The housing cooperative around Kemners torg – a square in the Gjuteri area – considered for many years if they should campaign for a sculpture at the site. The idea was to have a work of art that would be linked to the history of the setting. This was the site of one of the town’s important early industries, a foundry and engineering works, namely Ystads Gjuteri & Mekaniska Verkstad. The buildings were demolished in the 1980s to provide space for a new residential area.
On the advice of the then Director of Ystad Museum, Håkan Nilsson, the housing cooperative asked artist and designer Göran Hazelius if he would be interested in the commission. The collections of the Ystad Archeological Association contain a large number of artefacts from the foundry. Göran Hazelius was struck by one of the small preserved models of the foundry’s best-selling product, the stone-crushing machine, Samson. To connect the past with the present day, Göran Hazelius had the idea of depicting a boy balancing his skateboard over the flywheel of a symbolic buried stone-crushing machine – the boy with skateboard in bronze, the stone-crusher in concrete. It was also self-evident for the artist that children should be able to climb on the sculpture without getting hurt or damaging it. Samson was unveiled in 1996.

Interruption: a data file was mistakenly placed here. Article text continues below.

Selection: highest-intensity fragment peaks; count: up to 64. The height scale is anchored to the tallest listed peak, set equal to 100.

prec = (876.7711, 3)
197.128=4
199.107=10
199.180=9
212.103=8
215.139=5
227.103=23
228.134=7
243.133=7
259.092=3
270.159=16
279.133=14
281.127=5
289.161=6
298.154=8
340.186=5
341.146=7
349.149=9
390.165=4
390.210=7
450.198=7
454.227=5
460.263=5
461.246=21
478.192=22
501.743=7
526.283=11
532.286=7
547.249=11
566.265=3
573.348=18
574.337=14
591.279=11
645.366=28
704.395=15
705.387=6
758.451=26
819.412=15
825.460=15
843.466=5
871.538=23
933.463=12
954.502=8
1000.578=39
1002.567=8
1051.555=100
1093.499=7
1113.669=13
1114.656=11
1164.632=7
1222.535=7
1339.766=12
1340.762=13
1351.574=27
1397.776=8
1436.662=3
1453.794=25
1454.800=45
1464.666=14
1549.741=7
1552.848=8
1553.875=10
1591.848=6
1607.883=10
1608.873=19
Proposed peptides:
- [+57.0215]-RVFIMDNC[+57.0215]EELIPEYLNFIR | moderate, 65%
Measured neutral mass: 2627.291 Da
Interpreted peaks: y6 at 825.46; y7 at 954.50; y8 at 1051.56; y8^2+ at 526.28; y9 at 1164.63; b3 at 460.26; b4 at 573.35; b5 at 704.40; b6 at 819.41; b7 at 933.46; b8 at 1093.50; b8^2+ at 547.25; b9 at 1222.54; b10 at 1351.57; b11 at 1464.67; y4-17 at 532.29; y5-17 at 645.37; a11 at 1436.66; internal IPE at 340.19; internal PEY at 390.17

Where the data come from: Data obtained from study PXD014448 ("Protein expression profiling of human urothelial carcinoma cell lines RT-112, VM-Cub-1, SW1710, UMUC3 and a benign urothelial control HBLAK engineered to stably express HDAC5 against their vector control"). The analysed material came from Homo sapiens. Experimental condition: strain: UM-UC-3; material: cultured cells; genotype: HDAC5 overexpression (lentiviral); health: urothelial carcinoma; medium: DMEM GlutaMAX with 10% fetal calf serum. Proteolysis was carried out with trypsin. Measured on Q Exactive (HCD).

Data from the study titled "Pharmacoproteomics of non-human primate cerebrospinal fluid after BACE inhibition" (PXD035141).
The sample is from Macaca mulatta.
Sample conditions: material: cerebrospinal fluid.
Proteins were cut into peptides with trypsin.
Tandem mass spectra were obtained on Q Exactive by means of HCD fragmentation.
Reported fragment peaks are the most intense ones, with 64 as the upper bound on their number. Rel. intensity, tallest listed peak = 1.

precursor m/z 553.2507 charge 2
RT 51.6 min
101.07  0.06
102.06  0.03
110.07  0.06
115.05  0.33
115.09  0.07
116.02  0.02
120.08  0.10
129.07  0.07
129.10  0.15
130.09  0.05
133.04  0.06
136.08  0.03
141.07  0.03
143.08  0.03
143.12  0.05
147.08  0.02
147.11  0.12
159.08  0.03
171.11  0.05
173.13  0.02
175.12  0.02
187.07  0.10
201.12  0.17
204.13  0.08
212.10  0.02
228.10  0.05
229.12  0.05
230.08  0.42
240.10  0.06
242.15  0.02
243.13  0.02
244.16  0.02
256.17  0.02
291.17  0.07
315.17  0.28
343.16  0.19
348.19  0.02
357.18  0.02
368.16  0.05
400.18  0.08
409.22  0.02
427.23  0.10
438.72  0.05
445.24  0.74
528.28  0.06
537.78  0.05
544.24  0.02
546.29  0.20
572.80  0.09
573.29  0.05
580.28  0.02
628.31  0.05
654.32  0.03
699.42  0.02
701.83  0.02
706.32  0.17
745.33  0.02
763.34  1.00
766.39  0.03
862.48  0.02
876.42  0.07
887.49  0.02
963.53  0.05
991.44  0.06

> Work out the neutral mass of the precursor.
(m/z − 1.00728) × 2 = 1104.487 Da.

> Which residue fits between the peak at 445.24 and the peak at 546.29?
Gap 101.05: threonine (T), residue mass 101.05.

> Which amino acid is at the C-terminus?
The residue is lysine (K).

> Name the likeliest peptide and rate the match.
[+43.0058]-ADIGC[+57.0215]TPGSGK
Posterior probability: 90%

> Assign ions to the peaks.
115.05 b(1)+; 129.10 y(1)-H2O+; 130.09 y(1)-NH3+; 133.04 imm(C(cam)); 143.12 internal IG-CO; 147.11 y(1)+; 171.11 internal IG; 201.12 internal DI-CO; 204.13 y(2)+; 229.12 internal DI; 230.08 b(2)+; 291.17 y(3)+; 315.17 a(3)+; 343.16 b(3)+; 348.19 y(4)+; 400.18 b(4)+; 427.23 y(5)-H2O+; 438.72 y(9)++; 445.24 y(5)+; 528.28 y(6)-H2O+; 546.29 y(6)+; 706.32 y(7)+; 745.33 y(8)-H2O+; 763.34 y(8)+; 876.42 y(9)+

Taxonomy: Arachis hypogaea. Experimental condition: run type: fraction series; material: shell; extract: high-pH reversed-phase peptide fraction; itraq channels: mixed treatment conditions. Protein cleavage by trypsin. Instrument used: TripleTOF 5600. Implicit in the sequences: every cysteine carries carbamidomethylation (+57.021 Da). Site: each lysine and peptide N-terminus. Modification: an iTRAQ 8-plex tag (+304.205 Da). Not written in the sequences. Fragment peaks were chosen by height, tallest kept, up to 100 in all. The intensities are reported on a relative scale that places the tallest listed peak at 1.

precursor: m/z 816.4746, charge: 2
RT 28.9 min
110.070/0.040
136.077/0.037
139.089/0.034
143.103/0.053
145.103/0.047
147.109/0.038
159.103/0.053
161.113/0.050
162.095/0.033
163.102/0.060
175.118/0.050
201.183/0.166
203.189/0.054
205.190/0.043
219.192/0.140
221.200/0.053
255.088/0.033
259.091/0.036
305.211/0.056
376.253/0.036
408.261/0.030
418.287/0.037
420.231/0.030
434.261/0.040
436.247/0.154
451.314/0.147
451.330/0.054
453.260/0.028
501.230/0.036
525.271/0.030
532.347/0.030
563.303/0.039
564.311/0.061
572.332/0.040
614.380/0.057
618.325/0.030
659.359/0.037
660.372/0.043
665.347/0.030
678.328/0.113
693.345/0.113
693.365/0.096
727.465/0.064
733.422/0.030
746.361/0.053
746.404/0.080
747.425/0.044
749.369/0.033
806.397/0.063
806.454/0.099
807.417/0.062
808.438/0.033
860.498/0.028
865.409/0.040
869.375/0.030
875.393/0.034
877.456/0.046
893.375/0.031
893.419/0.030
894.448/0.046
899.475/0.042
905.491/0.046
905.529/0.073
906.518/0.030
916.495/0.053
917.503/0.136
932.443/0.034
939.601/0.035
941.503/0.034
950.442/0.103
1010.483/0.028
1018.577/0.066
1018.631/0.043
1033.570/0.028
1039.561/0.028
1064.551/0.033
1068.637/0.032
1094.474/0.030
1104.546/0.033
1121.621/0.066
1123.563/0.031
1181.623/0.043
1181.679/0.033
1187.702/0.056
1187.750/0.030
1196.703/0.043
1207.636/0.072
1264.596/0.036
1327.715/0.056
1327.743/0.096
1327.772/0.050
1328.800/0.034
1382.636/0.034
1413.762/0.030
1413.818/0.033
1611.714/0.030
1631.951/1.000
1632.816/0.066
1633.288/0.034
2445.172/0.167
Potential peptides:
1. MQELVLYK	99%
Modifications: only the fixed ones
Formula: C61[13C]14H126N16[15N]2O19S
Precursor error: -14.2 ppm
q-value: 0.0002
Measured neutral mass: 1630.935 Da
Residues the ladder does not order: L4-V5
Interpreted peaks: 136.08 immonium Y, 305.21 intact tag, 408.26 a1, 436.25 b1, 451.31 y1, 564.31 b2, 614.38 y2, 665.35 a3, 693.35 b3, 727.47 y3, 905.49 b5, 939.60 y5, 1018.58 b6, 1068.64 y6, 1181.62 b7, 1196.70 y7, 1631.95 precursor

Göran Hazelius is a versatile artist in the cultural field and has worked as a designer for many museums around Sweden. In the 1980s, he was often engaged to produce portrait-like wax models for exhibitions. Among his works